4. Have some damn fun and stop worrying about everything. Sometimes I feel like I’m watching a poor gopher trying to undig its own hole, seeing one of my Democratic friends tiptoe  around making a point without offending anyone. In Churchill’s words, people feel and trust a “vital force” in a leader, someone at ease in their own skin, someone who hasn’t pre-chewed every focus grouped word like a tinned pastry. The winningest candidates and campaigns are not worrying over everything they put out there, and second guessing the message to death. 
  5. Sell your wins, and back your own. In my years, if a Republican leader said monkeys invented cotton candy, the Republican Party said to a man, “Good thing about monkeys, or there’d be no cotton candy!” Today too many Dems mumble their wins, bury their leads, and hash each other mercilessly rather than fall in line as allies against the true threat. In a fight this dire, every last standing enemy of my enemy is my unquestioned friend until further notice. More importantly: My Democratic friends need to shout their victories from the mountaintops, bite their tongues when they don’t agree, and start having a good time again.

I hope that in our time together, we’ll talk even more about how you can apply all that I’ve learned to make a difference on your own. I’ll focus on concrete, practical things we all can do to make a difference at the local, state, and national levels. And, I’ll give you the perspective you need to make sure that your time and your attention are focused on all we need to do together.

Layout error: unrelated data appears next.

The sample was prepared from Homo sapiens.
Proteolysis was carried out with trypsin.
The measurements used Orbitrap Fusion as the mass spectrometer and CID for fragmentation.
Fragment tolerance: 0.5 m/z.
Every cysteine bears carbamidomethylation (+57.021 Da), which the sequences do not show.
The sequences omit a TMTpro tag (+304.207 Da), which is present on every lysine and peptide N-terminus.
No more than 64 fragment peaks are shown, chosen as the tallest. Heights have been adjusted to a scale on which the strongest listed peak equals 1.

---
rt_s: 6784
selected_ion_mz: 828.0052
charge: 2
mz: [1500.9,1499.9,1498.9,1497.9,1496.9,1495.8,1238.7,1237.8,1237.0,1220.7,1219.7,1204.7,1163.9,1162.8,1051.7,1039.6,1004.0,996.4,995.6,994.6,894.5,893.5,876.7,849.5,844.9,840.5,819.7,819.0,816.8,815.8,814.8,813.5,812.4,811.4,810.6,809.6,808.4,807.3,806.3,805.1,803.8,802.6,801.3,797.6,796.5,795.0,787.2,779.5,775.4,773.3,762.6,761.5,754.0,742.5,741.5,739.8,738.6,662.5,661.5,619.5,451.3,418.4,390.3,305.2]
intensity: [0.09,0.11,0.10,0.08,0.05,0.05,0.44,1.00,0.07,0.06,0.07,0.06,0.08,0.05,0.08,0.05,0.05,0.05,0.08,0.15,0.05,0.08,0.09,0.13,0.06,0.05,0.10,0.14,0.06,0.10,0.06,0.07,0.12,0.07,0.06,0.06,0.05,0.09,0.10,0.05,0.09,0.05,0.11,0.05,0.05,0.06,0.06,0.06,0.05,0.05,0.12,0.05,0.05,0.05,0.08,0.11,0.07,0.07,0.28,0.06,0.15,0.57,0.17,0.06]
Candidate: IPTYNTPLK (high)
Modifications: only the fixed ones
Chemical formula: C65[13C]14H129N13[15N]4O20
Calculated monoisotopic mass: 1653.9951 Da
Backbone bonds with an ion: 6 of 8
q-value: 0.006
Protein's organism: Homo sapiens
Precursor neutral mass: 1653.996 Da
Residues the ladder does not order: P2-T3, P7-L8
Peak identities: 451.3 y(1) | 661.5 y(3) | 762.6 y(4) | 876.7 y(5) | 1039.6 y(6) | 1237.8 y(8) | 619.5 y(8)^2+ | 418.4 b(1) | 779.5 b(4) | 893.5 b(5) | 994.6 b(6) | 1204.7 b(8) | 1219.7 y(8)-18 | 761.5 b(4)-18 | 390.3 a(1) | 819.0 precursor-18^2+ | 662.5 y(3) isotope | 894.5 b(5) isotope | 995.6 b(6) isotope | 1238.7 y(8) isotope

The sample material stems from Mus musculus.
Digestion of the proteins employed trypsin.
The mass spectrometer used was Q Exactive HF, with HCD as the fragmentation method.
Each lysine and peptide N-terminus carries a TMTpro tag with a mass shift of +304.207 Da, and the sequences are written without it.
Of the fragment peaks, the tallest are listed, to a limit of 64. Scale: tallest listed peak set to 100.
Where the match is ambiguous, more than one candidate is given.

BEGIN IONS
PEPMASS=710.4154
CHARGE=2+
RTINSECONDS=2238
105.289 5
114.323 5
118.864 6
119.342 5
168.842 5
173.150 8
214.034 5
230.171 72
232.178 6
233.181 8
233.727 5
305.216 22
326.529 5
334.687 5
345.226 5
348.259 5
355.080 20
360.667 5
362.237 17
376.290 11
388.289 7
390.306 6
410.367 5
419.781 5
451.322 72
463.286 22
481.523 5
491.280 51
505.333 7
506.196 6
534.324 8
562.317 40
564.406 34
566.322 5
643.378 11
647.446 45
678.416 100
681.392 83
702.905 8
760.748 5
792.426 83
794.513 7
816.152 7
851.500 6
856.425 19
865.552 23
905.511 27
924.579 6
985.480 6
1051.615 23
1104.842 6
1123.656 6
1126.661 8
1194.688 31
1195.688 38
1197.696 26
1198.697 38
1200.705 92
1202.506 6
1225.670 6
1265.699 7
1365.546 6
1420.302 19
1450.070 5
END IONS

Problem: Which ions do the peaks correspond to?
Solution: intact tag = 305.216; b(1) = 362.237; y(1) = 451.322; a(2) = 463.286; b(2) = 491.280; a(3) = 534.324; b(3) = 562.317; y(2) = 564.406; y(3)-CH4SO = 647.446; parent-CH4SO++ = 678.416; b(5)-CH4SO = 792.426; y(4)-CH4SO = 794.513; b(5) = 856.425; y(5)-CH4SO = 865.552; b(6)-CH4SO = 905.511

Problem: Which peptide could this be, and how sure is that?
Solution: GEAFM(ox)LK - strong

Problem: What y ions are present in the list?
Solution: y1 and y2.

Please do join me.

We need you. Your country needs you. We’ll have some fun.

– Rick

Documenting Migration and Culture

View the archive of my 90-minute class and discover the Five Things I’ve Learned about photography’s power to trace, preserve, and celebrate the people and communities of the African diaspora.

My name is Lewis Watts and I hope you’ll join me for my upcoming live class, Five Things I’ve Learned About Documenting Migration and Culture. I’m a photographer, an archivist, a curator, and a teacher. For more than 30 years, I’ve been tracing, preserving, and celebrating the people and communities of the African diaspora, particularly in America.

I have photographed in West Oakland, South Central Los Angeles, Harlem, New Orleans, and Atlanta, and most recently in Charleston. There, I’m working on a project in conjunction with the African American Museum now under construction. I just returned from my second trip, where I was exposed to the Gullah Culture and to the history of African American Communities in existence since the civil war. My work includes portraits of artists, activist, authors, and musicians along with photographs of historical and archival objects. I’m interested in historical and contemporary representations of people in this migration. I’ve made a point to document those who have thrived and those working to make sure that their cultural history is not erased.

I have also had a chance to document migration between parts of Africa and the Middle East to Europe, which like the southern migration is caused by war, oppression, and the desire for economic opportunity. I have photographed in France, Greece, Germany and England and I’ve been looking at the “Black Presence” and its impact on those cultures and communities.